Recent Updates

  • US: Consumer Credit, Wholesale Trade (Oct), Consumer Sentiment (Dec- prelim), Employment Situation (Nov)
  • Global Sector PMI (Nov)
  • US: Consumer Sentiment (Dec-prelim)
  • Lebanon: Public Debt (Oct-Prelim)
  • more updates...

Economy in Brief

Just in Time, the Fed Found Easing Just in Time*
by Paul L. Kasriel  November 25, 2019

The behavior of the U.S. economy so far in 2019 reminds me of its behavior in 1967. The pace of U.S. economy activity slipped significantly in early 1967, but an “official” recession was narrowly avoided thanks to some timely easing of monetary policy by the Fed. This period has since been referred to as the mini-recession of 1967. Similarly, thanks to some timely monetary-policy easing by the Fed this year, we may someday refer to this period as the mini-recession of 2019.

Let’s review some pertinent data from the mini-recession of 1967. Plotted in Chart 1 are the quarter-to-quarter annualized percent changes in manufacturing industrial production (the blue bars) and real GDP (the red bars). Manufacturing industrial production contracted in the first and second quarters of 1967. Although real GDP growth slowed in the second quarter of 1967, it managed to eke out annualized growth of 0.25%. In the second half of 1967, growth returned to manufacturing industrial production and growth accelerated for real GDP.

Now, let’s review Fed monetary policy during this period. The Fed starting aggressively pushing up the federal funds rate in September 1965 (the blue line in Chart 2). The federal funds rate went from about 4% in September 1965 to about 5-3/4% by November 1966. The spread between the Treasury 10-year security yield and the federal funds rate went from 0.28% (28 basis points) in September 1965 to minus 0.60% (minus 60 basis points) in November 1966 (the red bars in Chart 2). Then, the Fed started cutting the federal funds rate. By July 1967, the federal funds rate had fallen to about 3.8% and the 10-year Treasury security yield – federal funds rate spread had risen back into positive territory to a level of 137 basis points. The Fed’s timely cuts in the federal funds rate, which promoted once again a positive spread between the 10-year Treasury security yield and the federal funds rate, prevented the onset of an official recession. A cut in time saves nine?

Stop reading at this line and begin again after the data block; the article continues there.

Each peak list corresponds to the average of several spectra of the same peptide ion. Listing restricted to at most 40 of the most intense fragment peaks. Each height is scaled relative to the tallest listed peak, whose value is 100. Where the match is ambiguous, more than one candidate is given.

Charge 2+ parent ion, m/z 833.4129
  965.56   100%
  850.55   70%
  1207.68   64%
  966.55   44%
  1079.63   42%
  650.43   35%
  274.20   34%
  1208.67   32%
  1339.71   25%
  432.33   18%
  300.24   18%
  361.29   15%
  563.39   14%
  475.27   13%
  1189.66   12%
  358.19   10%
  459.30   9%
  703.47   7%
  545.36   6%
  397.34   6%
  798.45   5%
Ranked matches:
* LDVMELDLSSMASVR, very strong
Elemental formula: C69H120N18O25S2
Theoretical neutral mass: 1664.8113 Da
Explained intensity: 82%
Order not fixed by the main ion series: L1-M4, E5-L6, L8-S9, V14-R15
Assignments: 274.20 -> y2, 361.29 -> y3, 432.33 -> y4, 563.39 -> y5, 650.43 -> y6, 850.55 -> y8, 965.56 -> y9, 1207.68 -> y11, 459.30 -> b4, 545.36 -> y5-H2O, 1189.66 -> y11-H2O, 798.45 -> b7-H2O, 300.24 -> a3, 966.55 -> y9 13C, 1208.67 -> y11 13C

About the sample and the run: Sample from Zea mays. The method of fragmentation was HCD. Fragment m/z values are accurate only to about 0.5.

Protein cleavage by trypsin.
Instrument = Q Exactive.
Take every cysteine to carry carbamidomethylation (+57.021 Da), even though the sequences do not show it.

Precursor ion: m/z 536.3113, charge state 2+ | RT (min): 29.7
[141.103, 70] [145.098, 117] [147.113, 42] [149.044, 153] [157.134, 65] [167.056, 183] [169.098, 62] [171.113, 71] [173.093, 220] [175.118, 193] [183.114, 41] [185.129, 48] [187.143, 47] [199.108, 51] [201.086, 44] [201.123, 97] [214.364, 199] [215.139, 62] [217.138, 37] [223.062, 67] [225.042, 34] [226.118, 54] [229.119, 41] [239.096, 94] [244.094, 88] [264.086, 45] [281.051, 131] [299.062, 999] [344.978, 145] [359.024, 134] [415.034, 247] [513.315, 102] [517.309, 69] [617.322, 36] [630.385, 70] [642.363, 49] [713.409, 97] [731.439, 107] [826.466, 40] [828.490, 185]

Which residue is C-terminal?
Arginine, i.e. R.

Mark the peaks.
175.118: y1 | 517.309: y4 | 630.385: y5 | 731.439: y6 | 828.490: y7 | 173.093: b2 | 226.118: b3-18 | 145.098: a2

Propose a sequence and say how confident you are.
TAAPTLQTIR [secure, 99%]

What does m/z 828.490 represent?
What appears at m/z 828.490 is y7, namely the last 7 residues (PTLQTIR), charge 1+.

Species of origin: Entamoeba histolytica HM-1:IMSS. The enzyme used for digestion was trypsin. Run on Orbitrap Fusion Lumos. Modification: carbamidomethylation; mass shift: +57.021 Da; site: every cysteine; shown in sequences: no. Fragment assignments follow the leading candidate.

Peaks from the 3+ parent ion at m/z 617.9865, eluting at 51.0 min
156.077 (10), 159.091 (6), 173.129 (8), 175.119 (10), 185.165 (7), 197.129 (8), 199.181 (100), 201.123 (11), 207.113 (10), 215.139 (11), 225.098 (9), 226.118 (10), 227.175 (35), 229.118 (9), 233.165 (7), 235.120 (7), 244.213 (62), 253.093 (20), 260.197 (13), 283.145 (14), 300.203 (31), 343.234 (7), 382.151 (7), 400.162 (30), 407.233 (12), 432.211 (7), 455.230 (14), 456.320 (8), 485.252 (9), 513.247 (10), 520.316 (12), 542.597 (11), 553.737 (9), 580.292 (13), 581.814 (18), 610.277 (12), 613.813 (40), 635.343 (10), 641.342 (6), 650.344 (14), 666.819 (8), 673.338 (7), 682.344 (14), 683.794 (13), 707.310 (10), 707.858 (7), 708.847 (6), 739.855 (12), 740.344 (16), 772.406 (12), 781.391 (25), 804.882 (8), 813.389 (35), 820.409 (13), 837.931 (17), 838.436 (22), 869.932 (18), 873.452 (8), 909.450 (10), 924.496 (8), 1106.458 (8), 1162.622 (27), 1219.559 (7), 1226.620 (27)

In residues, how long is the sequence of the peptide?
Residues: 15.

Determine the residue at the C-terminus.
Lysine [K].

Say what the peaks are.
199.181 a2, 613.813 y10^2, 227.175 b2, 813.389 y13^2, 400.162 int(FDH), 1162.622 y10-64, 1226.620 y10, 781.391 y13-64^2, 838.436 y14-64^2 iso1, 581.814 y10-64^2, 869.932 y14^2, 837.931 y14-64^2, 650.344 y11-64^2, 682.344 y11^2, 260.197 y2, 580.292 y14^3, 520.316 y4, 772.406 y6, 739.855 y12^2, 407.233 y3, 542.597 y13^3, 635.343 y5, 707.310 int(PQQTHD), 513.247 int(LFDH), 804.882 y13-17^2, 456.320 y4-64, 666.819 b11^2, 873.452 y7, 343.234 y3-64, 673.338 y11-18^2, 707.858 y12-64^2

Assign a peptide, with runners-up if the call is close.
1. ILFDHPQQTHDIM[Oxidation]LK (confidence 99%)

Let’s move on to what is shaping up to be the mini-recession of 2019. Chart 3 shows that quarterly averages of manufacturing industrial production contracted in both the first and second quarters of 2019 (the blue bars). Yet, so far, quarter-to-quarter annualized percent changes in real GDP (the red bars) have managed to remain in positive territory. Admittedly, the fourth quarter of 2019 is going to be a close call inasmuch as The Atlanta Fed’s GDPNow forecast for this quarter was only 0.4% as of November 18, 2019.

Chart 4 contains interest rate data pertaining to Fed monetary policy in recent years. The Fed initiated a series of the federal funds rate hikes at the end of 2016 (the blue line). In eight separate 25 basis point hikes, the Fed had raised the federal funds a cumulative 200 basis points to a level of 2.40% by the end of 2018. The spread between the Treasury 10-year security and the federal funds rate (the red bars) gradually narrowed as the Fed raised the federal funds rate. This interest-rate spread finally moved into negative territory in the week ended May 22, 2019. The spread reached its nadir of minus 62 basis points in the week ended August 28, 2019. At the end of July 2019, the Fed began its first of three 25 basis point cuts in the federal funds rate. By the week ended November 6, 2019, the interest-rate spread had moved back into positive territory.